E³ 121 - Emergency radiology I
1. To understand the different types of brain trauma.
2. To become familiar with the differential diagnosis.
Neurotrauma is a major cause of death and disability and accounts for up to 10% of all emergency department visits. Most patients with head trauma are classified as having minor head injury, defined as no or brief loss of consciousness, amnesia and a Glasgow Coma Score (GCS) of 13-15. Brain injury is, however, fatal in 10% of all head injury patients, while 5-10% suffer permanent serious neurological deficits. A further 20-40% of patients are left moderately disabled. CT is the modality of choice for assessment of brain injury in the acute setting, while MRI is more commonly used as a secondary modality in the subacute or chronic stage. Direct consequences of brain injury include fracture, contusion, haematoma and vascular injury, which are generally well known and easily appreciated. Findings of indirect consequences, however, such as herniation, brain swelling and vascular complications, are sometimes subtle and easy to overlook. In this case-based presentation, I will outline the common findings of direct brain injury consequences and specifically focus on the less common findings of indirect consequences.
1. To understand the different types of peripheral vascular injury.
2. To become familiar with the different imaging techniques.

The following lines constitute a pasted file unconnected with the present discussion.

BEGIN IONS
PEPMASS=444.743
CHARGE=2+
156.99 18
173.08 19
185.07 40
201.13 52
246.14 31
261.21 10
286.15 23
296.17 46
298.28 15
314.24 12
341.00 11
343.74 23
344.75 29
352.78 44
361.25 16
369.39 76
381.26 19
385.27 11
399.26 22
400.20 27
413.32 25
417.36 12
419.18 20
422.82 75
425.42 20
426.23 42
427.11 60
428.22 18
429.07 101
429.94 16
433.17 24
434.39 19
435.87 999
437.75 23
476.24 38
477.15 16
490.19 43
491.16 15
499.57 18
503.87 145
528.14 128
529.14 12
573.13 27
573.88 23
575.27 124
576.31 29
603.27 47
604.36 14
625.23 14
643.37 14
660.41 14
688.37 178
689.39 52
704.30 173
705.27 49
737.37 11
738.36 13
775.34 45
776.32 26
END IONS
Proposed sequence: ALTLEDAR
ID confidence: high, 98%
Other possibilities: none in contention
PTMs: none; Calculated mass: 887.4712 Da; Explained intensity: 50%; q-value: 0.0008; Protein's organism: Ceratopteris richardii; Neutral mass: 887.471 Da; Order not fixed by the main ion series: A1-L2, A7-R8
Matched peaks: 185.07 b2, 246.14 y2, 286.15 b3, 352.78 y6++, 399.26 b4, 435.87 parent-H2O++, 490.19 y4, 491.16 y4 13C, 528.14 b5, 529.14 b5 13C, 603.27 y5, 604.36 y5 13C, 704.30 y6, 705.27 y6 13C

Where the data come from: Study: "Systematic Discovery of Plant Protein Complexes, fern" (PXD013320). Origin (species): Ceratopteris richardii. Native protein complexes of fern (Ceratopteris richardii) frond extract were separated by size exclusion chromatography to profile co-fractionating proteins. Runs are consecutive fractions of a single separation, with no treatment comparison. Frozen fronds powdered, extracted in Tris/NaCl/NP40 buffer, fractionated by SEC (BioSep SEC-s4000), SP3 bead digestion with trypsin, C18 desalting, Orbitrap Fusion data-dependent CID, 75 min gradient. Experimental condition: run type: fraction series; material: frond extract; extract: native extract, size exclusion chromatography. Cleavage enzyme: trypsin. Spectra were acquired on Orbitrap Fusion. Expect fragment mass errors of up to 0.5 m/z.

3. To become familiar with interventional treatment options.
Penetrating vascular trauma is caused by direct vessel damage, which exhibits visible bleeding with an extensive blood loss. Blunt trauma injures vessels by crushing, distraction or shearing which leads to dissection, thrombosis and consequent ischaemia and/or invisible bleeding. Unrecognised and uncontrolled haemorrhage can rapidly lead to the demise of the trauma patient. Unrecognised and untreated ischaemia can lead to limb loss, stroke and multiple organ failure. Proper imaging has to be done to recognise the vascular injury and to decide if surgical or endovascular repair should be used. In injuries caused by high energy and/or high velocity, CT angiography is the method of choice to determine the site of active extravasation or the vessel occlusion even if the patient is in the condition of centralised circulation. Some bleedings are delayed after restoration of systemic blood pressure, especially in pelvic region. In low-energy low-velocity trauma, the development of the signs of vascular trauma could be hidden - ultrasound aims to detect the pseudoaneurysms as well as the intramural haematoma or thrombosis. The imaging of the bleeding artery or occluded vessel is crucial to consequent therapy. The injuries with tissue loss and destruction of the skeleton are preferably indicated to surgical treatment. Where it is possible to penetrate the injured segments by the wire, the endovascular approach is preferable, with the exception of the simple embolization to stop bleeding. During the presentation, the illustrative cases of penetrating injury, the blunt injury including the crossroads of imaging and treatment will be shown.